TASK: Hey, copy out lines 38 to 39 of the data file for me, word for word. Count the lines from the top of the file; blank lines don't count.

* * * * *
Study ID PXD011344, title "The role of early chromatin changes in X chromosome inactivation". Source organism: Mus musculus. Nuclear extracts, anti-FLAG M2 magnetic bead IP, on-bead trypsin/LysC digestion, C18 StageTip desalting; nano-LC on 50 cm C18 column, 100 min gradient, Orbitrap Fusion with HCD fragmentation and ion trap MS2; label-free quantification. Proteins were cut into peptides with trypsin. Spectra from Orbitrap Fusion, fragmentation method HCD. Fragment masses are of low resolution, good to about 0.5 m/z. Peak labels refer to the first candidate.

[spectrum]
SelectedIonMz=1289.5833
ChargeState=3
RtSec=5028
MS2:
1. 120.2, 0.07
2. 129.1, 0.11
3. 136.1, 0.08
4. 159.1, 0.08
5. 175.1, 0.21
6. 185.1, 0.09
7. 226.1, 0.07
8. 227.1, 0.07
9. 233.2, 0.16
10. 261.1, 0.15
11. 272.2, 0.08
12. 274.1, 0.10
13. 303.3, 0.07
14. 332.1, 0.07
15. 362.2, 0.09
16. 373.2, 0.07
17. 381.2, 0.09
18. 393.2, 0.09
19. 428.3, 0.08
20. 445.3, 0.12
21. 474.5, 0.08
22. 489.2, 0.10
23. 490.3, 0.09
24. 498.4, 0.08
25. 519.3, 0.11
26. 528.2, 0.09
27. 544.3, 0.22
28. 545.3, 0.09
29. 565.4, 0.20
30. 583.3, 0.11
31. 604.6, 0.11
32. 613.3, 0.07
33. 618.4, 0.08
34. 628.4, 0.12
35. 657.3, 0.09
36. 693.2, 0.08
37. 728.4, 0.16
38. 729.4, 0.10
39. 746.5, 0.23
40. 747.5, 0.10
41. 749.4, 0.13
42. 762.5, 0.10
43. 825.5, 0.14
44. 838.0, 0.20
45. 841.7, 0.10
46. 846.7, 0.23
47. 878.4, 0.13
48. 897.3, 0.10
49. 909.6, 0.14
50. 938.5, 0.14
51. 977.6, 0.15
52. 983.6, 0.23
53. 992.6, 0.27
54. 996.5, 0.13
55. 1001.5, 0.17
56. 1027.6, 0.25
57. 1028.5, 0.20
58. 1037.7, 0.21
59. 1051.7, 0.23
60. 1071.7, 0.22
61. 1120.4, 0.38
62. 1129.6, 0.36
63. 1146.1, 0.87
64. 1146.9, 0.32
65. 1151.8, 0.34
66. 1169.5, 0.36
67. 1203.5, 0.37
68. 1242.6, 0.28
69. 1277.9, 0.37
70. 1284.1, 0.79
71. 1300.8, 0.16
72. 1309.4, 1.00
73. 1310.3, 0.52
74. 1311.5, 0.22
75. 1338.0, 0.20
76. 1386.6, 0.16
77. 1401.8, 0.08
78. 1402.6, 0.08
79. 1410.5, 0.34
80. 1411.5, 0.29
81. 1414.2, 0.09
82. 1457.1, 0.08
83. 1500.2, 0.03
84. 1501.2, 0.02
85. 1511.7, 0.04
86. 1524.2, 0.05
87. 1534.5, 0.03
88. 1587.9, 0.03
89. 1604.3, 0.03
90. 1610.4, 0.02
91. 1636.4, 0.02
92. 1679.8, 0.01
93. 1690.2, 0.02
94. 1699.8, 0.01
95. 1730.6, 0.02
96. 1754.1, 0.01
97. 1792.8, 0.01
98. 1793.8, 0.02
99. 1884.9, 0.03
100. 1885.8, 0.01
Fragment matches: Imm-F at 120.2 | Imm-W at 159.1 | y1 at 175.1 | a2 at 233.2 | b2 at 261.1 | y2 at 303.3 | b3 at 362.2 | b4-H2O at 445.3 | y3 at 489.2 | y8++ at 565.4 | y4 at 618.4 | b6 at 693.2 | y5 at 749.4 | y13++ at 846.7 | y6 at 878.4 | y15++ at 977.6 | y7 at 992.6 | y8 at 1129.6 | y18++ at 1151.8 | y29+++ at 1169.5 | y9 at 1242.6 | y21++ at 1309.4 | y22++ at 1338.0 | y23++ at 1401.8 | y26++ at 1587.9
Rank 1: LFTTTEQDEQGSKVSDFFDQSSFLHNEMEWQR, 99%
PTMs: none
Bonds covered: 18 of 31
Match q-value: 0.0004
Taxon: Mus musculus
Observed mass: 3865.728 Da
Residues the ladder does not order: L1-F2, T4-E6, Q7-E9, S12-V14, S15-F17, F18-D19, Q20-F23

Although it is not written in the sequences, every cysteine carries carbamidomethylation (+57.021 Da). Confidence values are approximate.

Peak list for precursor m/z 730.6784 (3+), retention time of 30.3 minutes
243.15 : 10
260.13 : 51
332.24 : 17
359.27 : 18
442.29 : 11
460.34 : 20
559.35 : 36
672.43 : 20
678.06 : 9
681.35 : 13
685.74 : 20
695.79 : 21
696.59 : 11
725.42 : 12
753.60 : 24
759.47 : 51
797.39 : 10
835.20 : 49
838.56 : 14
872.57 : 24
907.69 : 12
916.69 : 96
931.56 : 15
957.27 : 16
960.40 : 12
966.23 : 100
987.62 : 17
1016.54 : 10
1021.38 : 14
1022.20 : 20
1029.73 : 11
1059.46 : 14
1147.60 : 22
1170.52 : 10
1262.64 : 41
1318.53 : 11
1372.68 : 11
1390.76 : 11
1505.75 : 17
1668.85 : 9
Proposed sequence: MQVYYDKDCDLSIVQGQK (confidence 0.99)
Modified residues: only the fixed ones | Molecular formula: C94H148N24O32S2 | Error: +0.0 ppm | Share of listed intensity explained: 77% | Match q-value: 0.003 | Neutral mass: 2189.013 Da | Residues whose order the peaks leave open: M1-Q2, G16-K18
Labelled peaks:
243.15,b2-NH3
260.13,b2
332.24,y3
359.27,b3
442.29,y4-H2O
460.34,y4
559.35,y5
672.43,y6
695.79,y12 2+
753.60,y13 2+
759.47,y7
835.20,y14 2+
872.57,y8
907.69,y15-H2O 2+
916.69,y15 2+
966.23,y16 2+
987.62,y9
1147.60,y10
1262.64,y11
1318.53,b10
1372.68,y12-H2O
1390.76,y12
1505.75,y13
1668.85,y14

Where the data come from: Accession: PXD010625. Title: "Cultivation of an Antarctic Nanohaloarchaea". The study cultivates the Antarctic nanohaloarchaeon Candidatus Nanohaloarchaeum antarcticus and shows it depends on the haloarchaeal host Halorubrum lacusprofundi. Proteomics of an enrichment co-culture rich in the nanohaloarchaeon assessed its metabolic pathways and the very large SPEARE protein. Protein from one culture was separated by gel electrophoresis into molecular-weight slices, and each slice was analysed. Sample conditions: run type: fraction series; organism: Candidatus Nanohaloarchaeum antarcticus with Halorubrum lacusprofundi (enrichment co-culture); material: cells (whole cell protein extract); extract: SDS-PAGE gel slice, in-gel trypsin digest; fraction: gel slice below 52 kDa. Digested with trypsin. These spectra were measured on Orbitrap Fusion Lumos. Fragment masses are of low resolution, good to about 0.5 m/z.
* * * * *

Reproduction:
32. 613.3, 0.07
33. 618.4, 0.08